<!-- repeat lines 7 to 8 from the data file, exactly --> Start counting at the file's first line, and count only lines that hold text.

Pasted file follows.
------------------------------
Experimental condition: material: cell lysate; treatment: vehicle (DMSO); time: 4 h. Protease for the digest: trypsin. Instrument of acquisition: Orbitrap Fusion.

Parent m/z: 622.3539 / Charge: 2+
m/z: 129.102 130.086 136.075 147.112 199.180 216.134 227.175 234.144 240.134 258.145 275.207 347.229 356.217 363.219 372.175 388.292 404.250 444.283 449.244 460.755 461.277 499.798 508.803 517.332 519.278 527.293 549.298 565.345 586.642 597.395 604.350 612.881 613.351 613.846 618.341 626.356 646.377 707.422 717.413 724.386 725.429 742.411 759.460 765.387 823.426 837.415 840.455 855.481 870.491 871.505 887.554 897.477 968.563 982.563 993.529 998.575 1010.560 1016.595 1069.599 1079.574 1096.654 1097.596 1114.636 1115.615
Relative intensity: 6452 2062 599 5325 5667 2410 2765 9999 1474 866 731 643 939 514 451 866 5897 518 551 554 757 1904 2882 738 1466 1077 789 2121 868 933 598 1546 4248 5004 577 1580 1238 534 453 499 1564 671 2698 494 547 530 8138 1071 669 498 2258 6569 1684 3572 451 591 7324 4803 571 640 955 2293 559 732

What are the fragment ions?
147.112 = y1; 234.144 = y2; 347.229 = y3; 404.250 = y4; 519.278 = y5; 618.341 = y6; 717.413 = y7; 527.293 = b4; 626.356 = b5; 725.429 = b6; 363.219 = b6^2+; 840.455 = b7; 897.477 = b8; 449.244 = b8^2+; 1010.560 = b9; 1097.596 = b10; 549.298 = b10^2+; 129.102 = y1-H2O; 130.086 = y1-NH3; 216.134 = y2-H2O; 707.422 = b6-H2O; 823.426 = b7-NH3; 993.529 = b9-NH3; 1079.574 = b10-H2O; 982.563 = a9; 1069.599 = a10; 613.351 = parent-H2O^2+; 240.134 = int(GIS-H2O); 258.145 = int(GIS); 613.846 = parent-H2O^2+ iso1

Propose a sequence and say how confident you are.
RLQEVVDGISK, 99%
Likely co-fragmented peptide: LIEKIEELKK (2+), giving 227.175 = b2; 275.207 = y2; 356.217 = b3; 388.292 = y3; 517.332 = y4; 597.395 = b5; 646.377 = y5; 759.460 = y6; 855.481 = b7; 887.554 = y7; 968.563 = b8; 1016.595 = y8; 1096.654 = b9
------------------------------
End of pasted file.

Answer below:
Propose a sequence and say how confident you are.
RLQEVVDGISK, 99%